Not a sign of those here. When Hannah shoots Damien, who’s reaching for something in his pocket (bet a nickel that’ll come up again), it’s just a thing that happens, and one that seems largely out of character. The scenes in The Good Place where Janet fake-pleads for her life carry more weight. More applicably, so does the scene in which Chuck tries to convince Hannah that Damien might not be a good guy. That’s because we know Chuck and Hannah. We know how they interact. We know the risks Chuck had to take to help Hannah in season one. We know from where his dislike of Damien stems, and we know that, in this case, dislike and suspicion are unrelated. In contrast, all we know about Damien is that he ran track at Oxford.
Still, it’s nothing compared to the mess Designated Survivor makes of Alex’s death. Are we supposed to assume this is an accident? A part of Lloyd’s plot? Are we meant to believe that the only issue in the Kirkman’s marriage was the tension over the FBI investigation, and that Alex finding a way to quash that investigation clears everything else up? Other than shocked and sad, it’s unclear what the show would like us to feel. When it comes to sadness, your mileage may vary, but it’s hard to believe anyone felt shocked. Previews started airing last week for this episode, and since the President’s fall to his knees was included, this is a death that was easy to see coming.
That wouldn’t matter, if the actual story worked. Sadly, it doesn’t. The end result is that all the time spent on watching Alex make inexplicably bad decisions about the investigation seems wasted. In the end, it didn’t matter at all, and while it’s fun watching Natascha McElhone and Zoe McClennan push Reed Diamond’s John Forstell around, it all seems like a big excuse to make sure the First Lady was in a car near the episode’s end. It feels a bit as though the writers said, “fuck it, whatever, let’s just have her do some lawyer stuff until she has to get hit by that truck.”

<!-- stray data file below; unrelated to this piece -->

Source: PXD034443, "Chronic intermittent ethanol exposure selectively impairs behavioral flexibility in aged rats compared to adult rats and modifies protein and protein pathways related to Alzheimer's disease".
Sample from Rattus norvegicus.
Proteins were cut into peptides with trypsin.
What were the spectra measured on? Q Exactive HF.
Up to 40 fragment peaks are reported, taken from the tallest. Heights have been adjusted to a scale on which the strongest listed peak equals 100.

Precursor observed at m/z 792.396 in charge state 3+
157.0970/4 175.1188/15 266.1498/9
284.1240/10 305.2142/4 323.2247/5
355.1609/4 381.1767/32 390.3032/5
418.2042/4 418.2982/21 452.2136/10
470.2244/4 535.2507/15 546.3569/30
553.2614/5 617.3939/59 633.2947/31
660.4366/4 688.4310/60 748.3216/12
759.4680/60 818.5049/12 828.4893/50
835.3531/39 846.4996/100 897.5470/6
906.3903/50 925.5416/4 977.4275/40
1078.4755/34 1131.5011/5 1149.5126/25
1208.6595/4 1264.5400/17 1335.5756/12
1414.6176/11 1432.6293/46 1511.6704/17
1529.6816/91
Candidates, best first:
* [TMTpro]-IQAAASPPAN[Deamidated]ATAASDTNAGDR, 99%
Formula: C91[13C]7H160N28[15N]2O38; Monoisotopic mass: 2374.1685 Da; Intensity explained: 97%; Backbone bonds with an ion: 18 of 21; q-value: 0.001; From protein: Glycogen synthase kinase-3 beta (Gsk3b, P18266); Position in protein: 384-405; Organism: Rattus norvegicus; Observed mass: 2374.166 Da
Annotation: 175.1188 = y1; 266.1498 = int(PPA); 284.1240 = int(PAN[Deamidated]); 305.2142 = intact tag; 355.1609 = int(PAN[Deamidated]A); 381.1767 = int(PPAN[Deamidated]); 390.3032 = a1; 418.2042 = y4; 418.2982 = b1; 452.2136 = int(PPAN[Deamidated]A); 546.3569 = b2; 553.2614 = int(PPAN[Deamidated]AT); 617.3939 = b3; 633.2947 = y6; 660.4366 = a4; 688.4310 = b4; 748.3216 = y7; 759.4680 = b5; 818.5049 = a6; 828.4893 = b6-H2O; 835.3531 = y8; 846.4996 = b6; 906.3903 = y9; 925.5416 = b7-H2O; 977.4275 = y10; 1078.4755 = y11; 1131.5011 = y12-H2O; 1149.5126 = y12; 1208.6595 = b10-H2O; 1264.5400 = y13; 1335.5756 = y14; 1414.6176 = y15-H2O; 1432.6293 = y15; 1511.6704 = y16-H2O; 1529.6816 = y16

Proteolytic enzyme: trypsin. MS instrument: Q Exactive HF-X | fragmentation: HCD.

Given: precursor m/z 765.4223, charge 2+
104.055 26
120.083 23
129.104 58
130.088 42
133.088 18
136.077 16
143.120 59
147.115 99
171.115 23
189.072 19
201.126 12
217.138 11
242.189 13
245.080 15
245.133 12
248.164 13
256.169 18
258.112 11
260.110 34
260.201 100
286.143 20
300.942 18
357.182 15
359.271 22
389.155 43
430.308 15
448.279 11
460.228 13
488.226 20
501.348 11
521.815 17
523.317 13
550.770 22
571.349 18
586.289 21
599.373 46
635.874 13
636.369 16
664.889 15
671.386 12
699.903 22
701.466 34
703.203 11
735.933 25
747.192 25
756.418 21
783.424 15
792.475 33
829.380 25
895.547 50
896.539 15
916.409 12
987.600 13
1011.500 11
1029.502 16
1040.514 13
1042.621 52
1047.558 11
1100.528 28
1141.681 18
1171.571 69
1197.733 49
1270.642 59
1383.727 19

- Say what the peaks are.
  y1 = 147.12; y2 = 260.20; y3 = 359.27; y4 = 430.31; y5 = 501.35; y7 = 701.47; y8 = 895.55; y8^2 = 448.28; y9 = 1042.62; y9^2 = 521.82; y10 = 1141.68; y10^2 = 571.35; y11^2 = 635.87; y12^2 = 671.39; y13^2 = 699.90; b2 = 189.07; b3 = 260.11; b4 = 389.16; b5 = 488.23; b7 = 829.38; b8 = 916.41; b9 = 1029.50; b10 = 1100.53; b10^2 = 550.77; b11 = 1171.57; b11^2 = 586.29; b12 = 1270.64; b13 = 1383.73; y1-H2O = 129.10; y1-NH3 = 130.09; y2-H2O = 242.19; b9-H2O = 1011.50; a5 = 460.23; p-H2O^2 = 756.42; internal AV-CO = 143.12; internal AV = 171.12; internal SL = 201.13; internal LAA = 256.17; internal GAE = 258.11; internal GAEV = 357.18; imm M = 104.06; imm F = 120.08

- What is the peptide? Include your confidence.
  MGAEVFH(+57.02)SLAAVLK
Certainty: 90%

McElhone’s Alex was one of the show’s most compelling characters in the first season. In the second, she’s either been underused or used badly. If the end of her story handled mostly poorly, there’s at least one upside: we don’t have to deal with it anymore.
- Here’s what Natascha McElhone is up to next.
- ...Um, what?: Hannah shoots a guy, the guy falls into the river, and she just leaves and goes to a bar, leaving him to swim to shore and pull the bullet off his bulletproof vest unobserved; Aaron is still doing whatever his job is actually supposed to be; Lyor, an alleged political savant, verbally abuses a bunch of kids touring the White House.
- This week in The West Wing: There’s an episode where the President is told to let a wildfire burn naturally, which costs him politically; the First Lady gets caught up in a legal scandal and decides to play ball in hopes of putting it all to bed.
- See you in 2018, when Designated Survivor brings on Danny freakin’ Concannon (Timothy Busfield) to bring the West Wing connection even closer to the surface.